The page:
There are now at least seven brick and mortar businesses in Tokyo accepting Bitcoin Cash. Curiosity for the “daily spending” alternative to Bitcoin is growing among merchants, thanks to the efforts of a small group of local evangelists. But is Japan’s mainstream consumer industry ready for another Bitcoin yet?
Like it or hate it, Bitcoin Cash has undergone a price surge in the past month so large that it’s attracting attention from outside cryptocurrency circles. It went from $313 USD on 12th October 2017 to $2,422 exactly a month later, before sliding back to $1,746 at press time.
As of today, the Tokyo businesses accepting BCH include a wine bar, a whisky lounge, a craft beer and pizza restaurant, an Italian restaurant — plus a hair salon and jewelry boutique. The first business to accept BCH was Ginza Numazuko sushi bar, where Bitsonline went to eat in September.
It’s not accidental that interest grew so suddenly — a group of three local BCH proponents has been touring the city to promote the new currency.
Group Is Spreading the Word, in Person
Tokyo Bitcoin Meetup co-founder Ken Shishido, Money Partners‘ new business development manager Yokiko Nishimura, and Bitcoin.com’s Jake Smith visited the locations in person to demonstrate Bitcoin Cash to the proprietors. Some of them were completely new converts to digital currency, who didn’t even accept Bitcoin.
Shishido said it was necessary to talk face-to-face with operators and actually give live demonstrations.
“We deal with the owners of the business. They don’t necessarily understand the complex background of the three-year blocksize war, but they immediately get the benefit of lower transaction fees.”
As yet, none of the popular Japanese merchant payment processors — like Coincheck and bitFlyer — are offering Bitcoin Cash service. So owners and staff must accept BCH directly into their personal wallets. It’s much like the very early days of Bitcoin.
As such, getting new businesses to accept Bitcoin Cash could be risky. There’s still a lot of confusion and misinformation among the general public, and it’s still way too easy to send BCH to a BTC address by mistake. Ordinary merchants may not be ready to deal with these situations.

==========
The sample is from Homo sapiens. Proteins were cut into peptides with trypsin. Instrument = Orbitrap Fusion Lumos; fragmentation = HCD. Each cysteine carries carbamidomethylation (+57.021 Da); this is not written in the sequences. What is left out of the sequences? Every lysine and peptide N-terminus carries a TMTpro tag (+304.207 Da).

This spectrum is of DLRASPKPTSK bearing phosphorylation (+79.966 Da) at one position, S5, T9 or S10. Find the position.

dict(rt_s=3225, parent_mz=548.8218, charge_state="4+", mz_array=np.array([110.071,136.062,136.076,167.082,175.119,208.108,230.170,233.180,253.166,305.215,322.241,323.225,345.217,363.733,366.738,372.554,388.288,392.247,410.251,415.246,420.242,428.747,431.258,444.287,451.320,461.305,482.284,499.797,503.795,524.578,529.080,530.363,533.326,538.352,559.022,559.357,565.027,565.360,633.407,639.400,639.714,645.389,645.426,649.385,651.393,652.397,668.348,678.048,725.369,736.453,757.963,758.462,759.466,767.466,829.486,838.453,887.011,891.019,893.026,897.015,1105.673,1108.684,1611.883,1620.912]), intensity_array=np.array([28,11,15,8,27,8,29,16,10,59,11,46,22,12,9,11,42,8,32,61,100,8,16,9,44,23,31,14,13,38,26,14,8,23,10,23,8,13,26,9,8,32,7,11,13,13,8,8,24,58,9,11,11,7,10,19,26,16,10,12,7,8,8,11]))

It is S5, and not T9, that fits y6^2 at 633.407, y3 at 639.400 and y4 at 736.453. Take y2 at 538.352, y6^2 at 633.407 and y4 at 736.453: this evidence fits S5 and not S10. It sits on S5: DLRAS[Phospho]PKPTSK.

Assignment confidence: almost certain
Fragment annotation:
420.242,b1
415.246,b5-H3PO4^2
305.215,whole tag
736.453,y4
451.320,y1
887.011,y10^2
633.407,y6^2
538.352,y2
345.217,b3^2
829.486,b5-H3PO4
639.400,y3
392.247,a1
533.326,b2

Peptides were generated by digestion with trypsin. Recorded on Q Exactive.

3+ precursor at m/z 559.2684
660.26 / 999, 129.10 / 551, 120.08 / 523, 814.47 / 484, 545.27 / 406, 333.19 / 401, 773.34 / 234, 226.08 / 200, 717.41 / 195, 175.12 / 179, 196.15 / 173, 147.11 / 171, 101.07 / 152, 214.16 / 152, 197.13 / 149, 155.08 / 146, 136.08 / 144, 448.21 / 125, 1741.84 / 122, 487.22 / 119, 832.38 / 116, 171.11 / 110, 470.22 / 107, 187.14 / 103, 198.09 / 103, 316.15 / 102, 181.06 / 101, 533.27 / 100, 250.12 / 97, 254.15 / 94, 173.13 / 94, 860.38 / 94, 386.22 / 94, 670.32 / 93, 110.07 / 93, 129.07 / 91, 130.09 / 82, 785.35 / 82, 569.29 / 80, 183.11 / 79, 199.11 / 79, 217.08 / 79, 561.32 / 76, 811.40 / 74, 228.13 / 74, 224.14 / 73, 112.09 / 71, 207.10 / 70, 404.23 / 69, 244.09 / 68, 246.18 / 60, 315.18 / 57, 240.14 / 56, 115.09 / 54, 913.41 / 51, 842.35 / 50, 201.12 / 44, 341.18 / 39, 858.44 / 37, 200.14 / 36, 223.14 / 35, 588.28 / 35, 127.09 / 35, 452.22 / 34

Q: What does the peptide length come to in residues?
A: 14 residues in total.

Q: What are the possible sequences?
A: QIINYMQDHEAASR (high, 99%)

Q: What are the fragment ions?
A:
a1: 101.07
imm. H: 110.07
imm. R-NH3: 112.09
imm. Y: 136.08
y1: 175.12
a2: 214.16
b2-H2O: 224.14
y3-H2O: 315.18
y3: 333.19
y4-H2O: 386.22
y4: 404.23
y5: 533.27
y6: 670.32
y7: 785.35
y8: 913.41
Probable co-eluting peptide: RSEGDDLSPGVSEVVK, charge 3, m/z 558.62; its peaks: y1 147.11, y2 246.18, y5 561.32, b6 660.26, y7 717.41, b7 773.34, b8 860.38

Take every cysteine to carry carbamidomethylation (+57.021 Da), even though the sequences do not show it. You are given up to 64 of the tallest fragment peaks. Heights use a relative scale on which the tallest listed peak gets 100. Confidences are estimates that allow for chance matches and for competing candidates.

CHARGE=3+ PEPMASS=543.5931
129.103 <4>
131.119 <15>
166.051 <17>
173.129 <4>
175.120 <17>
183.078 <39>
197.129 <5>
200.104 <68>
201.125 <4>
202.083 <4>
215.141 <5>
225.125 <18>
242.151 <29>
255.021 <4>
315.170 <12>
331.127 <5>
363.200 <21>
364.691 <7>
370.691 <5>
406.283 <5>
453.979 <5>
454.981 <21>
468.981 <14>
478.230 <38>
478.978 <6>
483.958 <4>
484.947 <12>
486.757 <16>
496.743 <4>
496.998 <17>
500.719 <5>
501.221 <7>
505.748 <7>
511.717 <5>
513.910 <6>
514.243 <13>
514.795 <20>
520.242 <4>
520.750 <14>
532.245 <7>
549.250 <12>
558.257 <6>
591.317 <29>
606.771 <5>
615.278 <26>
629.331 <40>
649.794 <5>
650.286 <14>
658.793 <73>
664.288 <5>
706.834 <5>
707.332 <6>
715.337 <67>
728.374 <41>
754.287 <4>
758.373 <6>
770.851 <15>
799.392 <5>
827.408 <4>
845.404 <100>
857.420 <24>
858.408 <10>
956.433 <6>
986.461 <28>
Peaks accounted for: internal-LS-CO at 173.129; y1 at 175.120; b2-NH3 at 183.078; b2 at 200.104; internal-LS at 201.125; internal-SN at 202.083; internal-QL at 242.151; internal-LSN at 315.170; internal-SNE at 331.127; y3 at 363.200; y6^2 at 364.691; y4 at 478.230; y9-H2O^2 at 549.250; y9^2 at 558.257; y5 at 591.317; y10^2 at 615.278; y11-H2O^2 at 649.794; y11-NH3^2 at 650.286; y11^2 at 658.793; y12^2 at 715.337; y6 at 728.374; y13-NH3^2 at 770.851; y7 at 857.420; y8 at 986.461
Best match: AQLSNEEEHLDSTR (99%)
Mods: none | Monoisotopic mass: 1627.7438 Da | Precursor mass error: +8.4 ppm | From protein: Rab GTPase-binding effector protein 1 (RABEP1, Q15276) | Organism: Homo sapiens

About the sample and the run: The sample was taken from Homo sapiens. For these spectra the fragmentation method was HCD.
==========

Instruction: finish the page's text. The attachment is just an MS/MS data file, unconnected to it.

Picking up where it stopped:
Ginza Numazuko sushi printed out a card to caution users — so accepting BCH might involve some hand-holding until it’s better understood. Actual customers paying BCH will likely be low for now, and (like early BTC) will probably get traffic mainly from enthusiasts at first.
Japan Dives Into New Tech… Again
When Japan decides it likes a new technology, things tend to happen fast. It happened with Facebook, then iPhones — the country was initially slow to adopt the “foreign” innovations, preferring local alternatives — but now they’re everywhere.
It was the same with Bitcoin. Japanese knew of it, but it was hard to understand, and local media reports were all about Mt. Gox and Silk Road. There was some curiosity over the name “Satoshi Nakamoto” but it remained too esoteric for the average consumer. Now, there are bitFlyer commercials on TV.
Bitcoiners knew that if Japan ever got curious about cryptocurrency, it would become a craze — and indeed it did. Japan has now embraced Bitcoin, Ethereum, local altcoin Monacoin — and curiously, Ripple XRP. But will it also be more willing to experiment with Bitcoin Cash?
Is Bitcoin Cash usurping Bitcoin’s community too, or is it just a fad? Let’s hear your thoughts.
Images via Jon Southurst, Valerian Bennett, Tokyo Bitcoin Meetup
The ‘Bitcoin Cash’ section at Bitsonline is sponsored by Bitcoin Cash. In hopes of bringing cryptocurrency to the masses, Bitcoin Cash has set out to provide a digital currency with on-chain scalability, so everyone can use the blockchain affordably. Learn more at BitcoinCash.org and join the official Telegram Group.